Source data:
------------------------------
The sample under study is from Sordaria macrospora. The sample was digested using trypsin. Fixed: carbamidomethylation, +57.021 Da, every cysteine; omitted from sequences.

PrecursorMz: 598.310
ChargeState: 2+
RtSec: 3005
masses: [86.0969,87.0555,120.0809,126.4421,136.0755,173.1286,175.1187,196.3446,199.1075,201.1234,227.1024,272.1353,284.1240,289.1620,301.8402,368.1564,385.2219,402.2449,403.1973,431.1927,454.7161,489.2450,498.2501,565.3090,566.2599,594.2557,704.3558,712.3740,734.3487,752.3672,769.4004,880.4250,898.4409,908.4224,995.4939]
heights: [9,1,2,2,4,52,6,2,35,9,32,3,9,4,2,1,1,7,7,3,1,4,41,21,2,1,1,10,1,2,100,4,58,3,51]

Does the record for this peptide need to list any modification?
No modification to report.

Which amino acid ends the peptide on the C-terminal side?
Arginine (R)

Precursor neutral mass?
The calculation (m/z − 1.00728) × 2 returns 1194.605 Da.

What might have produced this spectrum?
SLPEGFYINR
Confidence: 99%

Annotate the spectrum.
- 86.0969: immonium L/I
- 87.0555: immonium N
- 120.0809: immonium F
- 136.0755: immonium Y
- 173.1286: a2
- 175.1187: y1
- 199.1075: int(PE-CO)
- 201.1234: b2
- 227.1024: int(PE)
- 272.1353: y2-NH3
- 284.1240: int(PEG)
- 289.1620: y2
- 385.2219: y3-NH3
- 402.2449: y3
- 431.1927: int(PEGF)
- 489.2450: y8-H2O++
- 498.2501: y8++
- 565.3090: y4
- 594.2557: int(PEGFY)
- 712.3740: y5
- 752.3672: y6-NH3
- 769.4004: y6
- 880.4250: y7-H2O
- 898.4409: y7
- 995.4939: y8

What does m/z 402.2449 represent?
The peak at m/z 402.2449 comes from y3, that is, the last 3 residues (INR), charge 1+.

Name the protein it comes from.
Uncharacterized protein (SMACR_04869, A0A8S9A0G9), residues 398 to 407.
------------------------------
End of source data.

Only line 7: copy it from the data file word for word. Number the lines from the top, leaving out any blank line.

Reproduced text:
Does the record for this peptide need to list any modification?